Synthetic Identity Fraud

Synthetic identity theft is one of the fastest growing and more insidious forms of fraud because it creates entirely new identities using stolen personal information such as Social Security numbers. It’s also one of the more difficult to detect, so it can go undiscovered for years. Thieves steal a Social Security number and combine it with a fake identity to create fraudulent accounts.

How it Works

Fraudsters can use a stolen Social Security number to establish a new credit history, using a fictitious name, address and birth date. To establish credit, so that fraudsters can open up a fraudulent account, they create a record of a fictitious person by adding that person to a legitimate account as an authorized user. Over time a credit history and score emerge for the fictitious person.

It could take several years for the fraudster to build the credit score of the fictitious person to qualify for a separate credit card account. It could take another couple of years to build the credit score even more to earn higher credit limits. When the credit limit is high enough, the fraudster goes out and maxes out the card before abandoning the identity.

Children are a favorite target of synthetic identity thieves because parents don’t think to check their credit reports until they are close to applying for credit. In that time frame, fraudsters could repeatedly use a child’s social security number to create numerous fake identities.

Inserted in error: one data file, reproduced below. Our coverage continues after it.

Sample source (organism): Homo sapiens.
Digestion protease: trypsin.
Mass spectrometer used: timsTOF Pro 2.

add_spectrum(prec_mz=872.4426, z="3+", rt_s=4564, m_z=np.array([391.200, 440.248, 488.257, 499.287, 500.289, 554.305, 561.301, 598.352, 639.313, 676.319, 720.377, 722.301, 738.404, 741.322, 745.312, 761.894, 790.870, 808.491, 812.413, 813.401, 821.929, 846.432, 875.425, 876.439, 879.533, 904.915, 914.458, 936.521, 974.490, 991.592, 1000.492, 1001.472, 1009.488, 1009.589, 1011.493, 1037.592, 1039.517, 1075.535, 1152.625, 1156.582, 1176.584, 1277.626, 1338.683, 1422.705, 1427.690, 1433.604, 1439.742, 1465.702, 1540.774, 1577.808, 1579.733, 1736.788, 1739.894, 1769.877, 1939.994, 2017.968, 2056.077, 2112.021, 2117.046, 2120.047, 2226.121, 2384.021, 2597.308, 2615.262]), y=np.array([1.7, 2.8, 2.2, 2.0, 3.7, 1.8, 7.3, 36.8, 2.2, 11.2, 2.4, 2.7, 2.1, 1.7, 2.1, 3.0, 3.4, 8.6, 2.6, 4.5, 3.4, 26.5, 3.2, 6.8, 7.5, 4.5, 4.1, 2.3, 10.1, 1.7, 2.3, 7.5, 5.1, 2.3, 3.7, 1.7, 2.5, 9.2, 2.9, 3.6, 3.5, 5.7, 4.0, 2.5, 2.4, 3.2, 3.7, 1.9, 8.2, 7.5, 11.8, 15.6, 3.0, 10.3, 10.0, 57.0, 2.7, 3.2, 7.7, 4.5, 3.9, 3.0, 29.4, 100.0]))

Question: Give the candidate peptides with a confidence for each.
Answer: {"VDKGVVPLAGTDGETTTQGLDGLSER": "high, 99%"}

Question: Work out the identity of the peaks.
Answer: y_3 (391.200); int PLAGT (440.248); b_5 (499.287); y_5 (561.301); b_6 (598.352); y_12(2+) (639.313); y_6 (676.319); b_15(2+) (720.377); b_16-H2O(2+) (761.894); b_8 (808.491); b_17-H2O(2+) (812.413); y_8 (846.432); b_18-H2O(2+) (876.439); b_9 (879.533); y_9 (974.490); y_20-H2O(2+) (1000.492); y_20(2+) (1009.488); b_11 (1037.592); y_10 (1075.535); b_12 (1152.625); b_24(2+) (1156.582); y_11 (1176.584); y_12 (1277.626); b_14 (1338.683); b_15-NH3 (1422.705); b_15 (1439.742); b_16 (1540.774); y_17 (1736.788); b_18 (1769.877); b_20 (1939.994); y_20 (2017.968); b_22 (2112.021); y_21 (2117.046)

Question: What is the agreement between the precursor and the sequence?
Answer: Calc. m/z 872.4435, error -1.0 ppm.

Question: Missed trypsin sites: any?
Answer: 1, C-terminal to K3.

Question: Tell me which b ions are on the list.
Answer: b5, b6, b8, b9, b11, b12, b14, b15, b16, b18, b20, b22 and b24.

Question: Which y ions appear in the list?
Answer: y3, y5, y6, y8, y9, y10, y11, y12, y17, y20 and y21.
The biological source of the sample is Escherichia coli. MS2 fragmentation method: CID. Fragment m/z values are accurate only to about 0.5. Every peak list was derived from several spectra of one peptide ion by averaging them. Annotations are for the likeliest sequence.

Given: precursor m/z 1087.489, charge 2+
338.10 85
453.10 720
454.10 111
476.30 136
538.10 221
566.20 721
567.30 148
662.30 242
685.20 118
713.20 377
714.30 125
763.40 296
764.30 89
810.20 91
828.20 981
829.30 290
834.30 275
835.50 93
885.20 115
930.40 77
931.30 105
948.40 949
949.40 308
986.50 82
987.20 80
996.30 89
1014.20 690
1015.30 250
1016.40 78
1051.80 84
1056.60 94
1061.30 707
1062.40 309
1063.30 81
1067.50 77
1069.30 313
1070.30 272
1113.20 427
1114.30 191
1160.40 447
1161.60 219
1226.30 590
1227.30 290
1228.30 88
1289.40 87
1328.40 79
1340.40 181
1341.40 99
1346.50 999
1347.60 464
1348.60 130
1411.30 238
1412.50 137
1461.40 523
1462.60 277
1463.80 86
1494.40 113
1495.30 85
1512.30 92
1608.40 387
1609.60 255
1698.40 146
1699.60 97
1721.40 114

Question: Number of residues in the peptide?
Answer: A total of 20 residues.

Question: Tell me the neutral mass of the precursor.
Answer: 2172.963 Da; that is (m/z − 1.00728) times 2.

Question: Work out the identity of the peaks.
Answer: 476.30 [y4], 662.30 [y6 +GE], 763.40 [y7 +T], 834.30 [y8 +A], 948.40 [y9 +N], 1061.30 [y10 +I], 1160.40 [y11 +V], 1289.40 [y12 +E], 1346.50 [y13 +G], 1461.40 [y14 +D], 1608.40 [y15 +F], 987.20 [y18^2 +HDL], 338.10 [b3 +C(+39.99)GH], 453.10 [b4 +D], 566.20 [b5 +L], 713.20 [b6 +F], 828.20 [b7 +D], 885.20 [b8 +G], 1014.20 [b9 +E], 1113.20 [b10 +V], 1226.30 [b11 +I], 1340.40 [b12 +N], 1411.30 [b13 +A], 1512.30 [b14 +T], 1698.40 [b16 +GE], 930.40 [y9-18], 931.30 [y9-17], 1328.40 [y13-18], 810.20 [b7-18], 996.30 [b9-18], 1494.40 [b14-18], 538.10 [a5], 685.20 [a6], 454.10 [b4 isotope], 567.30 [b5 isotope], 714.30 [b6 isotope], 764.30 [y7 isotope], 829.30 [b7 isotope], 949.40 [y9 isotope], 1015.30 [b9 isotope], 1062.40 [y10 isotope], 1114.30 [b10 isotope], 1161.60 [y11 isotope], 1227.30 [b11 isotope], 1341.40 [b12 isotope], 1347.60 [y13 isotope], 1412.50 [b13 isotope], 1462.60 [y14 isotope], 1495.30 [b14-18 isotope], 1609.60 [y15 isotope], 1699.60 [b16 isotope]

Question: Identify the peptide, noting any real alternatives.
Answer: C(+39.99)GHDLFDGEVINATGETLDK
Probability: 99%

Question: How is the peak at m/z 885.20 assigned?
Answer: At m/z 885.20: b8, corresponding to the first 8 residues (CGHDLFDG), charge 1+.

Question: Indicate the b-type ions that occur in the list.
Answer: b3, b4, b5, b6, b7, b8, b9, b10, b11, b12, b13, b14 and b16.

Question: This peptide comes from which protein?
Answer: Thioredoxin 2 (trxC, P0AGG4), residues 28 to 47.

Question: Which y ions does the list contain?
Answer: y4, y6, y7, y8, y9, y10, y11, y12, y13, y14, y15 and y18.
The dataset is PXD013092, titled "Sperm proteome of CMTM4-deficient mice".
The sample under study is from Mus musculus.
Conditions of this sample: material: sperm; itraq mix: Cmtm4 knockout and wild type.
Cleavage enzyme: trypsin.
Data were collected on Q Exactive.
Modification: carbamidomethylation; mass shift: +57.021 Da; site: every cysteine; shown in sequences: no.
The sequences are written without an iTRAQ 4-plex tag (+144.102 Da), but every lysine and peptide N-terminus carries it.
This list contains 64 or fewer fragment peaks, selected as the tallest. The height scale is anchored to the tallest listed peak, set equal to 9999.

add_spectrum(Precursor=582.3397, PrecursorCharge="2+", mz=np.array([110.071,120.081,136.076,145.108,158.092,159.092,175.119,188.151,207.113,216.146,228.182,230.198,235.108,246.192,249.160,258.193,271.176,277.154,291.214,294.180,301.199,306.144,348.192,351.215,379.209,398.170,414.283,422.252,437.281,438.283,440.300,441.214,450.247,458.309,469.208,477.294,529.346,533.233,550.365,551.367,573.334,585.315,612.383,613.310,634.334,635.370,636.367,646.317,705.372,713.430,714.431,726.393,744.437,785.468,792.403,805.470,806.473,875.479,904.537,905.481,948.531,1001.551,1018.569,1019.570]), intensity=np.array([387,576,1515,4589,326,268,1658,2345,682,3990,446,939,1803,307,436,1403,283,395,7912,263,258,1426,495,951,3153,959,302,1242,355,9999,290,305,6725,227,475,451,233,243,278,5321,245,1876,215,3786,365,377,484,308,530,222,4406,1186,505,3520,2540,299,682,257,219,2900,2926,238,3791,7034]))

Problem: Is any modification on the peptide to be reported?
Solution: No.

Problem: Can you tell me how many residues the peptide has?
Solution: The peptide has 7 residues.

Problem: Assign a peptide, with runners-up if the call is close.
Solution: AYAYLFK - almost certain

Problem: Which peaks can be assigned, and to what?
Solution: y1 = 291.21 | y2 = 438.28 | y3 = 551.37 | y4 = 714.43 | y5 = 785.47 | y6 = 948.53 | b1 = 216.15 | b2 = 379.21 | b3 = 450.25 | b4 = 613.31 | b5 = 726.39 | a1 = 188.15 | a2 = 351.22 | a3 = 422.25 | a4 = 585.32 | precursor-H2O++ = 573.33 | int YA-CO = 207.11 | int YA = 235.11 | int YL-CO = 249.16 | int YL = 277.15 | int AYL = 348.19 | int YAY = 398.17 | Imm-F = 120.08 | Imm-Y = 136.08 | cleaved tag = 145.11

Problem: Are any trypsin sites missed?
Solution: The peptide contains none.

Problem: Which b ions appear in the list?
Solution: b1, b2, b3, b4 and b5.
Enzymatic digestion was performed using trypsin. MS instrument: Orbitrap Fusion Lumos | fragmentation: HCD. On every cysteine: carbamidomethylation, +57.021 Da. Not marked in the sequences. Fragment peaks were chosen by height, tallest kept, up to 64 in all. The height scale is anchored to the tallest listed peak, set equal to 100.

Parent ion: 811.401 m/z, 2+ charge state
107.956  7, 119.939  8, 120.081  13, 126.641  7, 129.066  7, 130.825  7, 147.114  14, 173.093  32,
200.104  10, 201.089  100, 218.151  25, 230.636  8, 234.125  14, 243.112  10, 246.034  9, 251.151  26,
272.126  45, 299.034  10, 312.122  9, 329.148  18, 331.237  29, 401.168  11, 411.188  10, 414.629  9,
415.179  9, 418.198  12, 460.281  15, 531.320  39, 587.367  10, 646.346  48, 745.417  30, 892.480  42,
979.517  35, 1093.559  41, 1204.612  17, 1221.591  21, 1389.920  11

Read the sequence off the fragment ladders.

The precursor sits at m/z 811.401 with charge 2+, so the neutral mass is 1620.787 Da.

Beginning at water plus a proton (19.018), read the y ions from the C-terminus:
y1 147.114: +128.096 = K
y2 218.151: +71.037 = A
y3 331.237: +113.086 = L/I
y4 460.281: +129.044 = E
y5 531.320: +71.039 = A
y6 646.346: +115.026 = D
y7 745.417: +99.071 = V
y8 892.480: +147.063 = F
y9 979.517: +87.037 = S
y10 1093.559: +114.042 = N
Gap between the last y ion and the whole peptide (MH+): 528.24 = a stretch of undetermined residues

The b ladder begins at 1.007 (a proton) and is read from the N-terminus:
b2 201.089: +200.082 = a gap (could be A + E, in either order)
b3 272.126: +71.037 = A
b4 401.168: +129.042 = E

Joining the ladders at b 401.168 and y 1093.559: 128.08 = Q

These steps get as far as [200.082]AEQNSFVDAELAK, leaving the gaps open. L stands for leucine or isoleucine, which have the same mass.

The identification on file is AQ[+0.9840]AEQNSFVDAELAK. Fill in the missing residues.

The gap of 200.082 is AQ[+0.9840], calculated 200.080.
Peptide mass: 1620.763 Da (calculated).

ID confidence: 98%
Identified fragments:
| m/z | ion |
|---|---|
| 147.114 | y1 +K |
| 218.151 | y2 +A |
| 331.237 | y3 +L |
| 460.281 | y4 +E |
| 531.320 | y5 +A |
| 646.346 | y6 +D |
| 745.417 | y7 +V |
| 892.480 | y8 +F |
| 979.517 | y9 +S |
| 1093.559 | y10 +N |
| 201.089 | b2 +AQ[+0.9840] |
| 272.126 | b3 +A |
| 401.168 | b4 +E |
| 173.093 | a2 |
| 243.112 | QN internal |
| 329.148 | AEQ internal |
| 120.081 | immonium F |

How to Protect Your Child and Yourself from Synthetic Identity Fraud

Sign up for credit monitoring on your own credit. A credit monitoring service will notify you if your personal information has been used to open a new account.

Never provide your Social Security account online, unless you know for a fact the request is legitimate.

Check your child’s credit report annually. A record of your child’s credit shouldn’t register on credit bureaus databases, so if it ever does, it’s a red flag.

Never give out your child’s Social Security number. If someone does require it, find out the reason why and how it will be used.

Freeze your child’s credit. You may have to establish a credit record for your child to be able to freeze it. But it may be worthwhile to protect your child from identity theft.

About This Author


Ross Bentzler

Ross Bentzler is Executive VP and Information Security Officer for Alpine Bank. Ross has worked in the information technology field for two decades, focusing on information security for 13 years.

More about Ross Bentzler

Allpoint It’s your money after all. Find a surcharge-free ATM